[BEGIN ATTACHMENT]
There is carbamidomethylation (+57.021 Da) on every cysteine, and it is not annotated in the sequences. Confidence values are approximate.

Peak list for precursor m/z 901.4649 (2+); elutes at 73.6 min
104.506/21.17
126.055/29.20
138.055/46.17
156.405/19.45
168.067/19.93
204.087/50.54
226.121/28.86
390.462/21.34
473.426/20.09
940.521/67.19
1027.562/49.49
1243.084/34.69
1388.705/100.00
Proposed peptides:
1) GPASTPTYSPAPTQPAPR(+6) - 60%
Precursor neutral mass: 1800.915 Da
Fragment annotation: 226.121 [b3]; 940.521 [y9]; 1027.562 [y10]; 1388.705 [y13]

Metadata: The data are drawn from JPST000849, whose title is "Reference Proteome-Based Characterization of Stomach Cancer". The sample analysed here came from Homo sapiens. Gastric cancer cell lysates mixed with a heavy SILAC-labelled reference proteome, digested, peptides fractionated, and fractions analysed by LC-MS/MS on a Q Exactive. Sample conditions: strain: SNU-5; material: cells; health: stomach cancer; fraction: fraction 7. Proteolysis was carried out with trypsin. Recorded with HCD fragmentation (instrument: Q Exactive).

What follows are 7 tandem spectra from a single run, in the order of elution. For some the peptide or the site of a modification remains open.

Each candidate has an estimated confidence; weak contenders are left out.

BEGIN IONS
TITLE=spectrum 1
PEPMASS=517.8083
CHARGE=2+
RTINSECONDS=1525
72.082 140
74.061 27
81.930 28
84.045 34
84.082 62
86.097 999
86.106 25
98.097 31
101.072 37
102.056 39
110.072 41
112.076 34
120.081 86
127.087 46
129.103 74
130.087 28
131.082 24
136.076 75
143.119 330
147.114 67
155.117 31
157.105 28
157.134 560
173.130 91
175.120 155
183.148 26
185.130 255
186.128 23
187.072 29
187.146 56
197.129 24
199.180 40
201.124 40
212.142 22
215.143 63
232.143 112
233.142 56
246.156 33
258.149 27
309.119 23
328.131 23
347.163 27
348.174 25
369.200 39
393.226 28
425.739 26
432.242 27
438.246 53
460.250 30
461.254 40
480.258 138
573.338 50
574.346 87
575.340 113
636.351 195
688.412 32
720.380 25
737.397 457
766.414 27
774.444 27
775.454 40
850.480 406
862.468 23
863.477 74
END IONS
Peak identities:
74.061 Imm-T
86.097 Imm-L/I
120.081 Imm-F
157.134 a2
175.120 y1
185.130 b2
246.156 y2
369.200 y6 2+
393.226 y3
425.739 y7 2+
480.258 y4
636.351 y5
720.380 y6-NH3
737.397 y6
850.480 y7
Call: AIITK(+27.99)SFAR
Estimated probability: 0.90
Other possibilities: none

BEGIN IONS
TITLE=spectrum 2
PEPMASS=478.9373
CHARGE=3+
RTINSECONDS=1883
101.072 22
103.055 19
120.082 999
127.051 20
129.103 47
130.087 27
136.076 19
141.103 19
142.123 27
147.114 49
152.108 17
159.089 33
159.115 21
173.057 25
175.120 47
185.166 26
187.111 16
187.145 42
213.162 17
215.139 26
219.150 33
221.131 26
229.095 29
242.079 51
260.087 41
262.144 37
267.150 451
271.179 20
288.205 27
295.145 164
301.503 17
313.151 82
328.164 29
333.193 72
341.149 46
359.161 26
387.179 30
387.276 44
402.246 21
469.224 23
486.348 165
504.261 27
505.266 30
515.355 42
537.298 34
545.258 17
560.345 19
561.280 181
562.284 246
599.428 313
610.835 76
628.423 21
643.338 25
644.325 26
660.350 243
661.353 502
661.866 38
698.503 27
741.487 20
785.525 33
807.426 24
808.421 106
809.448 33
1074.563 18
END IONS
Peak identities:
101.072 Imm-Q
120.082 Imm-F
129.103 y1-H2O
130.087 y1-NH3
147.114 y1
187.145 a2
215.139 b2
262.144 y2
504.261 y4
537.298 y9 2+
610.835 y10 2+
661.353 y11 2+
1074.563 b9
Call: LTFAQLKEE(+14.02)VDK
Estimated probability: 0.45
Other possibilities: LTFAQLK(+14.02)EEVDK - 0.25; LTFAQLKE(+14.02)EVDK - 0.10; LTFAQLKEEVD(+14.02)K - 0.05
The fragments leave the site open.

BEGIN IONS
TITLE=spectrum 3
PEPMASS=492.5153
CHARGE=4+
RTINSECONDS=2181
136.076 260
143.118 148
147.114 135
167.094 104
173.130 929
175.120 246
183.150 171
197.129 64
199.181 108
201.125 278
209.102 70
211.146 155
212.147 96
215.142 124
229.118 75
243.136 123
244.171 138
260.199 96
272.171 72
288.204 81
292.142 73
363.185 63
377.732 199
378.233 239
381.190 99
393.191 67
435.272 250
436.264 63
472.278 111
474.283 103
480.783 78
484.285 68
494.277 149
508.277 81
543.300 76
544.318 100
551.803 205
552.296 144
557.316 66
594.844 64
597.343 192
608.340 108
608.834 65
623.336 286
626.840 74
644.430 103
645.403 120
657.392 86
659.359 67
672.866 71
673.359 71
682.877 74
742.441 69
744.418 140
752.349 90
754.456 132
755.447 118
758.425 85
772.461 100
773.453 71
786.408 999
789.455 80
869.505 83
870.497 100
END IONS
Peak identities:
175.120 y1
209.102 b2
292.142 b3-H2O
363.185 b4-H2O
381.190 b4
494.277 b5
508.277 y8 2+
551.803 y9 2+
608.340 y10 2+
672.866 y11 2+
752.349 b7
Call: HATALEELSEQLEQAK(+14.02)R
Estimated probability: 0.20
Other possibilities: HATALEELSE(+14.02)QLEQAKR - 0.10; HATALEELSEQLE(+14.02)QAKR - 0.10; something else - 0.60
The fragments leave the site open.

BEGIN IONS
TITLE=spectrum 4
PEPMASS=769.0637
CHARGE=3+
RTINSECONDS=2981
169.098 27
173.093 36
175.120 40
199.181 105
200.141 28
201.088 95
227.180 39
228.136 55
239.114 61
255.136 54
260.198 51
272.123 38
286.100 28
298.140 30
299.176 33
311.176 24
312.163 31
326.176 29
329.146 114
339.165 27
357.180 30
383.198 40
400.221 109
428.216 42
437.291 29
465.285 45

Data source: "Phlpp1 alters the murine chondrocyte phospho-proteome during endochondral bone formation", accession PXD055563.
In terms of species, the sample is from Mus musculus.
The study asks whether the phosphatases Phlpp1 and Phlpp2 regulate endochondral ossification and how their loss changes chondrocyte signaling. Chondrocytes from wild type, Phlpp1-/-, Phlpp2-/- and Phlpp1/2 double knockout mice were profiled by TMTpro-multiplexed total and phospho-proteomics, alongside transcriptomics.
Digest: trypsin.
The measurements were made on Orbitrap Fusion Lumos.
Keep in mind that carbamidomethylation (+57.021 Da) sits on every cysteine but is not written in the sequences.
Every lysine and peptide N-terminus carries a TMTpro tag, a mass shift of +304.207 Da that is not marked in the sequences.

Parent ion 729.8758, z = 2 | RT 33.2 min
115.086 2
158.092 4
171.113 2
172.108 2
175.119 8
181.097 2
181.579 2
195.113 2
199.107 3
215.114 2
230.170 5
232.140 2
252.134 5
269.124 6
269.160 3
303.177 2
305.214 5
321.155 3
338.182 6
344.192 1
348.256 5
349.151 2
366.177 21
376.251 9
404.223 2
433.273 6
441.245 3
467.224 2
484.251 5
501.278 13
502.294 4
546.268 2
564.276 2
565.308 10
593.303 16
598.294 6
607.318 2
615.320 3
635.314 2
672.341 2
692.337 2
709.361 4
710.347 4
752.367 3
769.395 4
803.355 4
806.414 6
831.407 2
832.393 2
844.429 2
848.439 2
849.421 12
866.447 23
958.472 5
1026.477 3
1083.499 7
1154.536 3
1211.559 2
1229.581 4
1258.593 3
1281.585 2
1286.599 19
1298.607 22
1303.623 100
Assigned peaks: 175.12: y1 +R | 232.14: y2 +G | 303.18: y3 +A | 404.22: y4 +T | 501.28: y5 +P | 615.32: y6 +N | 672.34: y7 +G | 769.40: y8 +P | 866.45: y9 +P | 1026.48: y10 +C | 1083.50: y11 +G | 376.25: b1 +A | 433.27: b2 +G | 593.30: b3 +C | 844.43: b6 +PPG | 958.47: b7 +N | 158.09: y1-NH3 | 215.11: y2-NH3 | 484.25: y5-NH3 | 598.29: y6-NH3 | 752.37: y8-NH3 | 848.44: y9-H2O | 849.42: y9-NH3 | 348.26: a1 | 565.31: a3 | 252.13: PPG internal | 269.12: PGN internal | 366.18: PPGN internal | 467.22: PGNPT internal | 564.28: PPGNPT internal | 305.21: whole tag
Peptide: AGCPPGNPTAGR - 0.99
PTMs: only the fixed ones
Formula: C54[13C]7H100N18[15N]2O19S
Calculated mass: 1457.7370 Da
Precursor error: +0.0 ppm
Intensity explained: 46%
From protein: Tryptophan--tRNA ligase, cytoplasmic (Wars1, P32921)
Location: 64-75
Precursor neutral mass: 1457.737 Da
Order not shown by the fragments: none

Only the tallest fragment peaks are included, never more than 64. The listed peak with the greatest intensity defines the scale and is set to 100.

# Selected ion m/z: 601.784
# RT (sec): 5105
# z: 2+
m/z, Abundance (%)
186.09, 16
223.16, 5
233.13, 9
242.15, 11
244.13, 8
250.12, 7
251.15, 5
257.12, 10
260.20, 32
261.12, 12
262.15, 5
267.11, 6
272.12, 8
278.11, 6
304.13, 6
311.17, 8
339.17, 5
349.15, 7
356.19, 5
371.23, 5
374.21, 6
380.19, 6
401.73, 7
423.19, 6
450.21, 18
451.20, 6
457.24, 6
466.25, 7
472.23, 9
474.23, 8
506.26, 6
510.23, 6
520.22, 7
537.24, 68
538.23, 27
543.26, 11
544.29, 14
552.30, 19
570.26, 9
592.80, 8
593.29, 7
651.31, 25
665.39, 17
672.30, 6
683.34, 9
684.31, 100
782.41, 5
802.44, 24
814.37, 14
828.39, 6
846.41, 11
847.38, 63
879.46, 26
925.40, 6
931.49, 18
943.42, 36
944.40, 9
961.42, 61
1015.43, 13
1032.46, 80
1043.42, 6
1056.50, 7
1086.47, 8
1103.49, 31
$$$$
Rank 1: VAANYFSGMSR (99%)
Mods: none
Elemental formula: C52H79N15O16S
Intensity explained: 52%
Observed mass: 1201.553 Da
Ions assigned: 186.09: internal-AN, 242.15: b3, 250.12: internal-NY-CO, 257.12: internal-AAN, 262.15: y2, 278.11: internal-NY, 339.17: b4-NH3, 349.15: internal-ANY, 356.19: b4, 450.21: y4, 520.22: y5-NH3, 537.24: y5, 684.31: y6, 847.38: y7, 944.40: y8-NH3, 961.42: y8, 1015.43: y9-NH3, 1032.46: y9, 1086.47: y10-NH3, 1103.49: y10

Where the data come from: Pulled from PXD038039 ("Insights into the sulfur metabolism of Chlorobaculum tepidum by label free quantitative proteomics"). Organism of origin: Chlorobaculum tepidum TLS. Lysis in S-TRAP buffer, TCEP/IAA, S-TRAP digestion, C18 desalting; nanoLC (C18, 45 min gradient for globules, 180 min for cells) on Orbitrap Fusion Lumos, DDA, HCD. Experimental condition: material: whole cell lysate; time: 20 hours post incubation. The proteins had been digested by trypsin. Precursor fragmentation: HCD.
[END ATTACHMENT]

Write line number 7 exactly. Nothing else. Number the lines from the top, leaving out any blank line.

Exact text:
168.067/19.93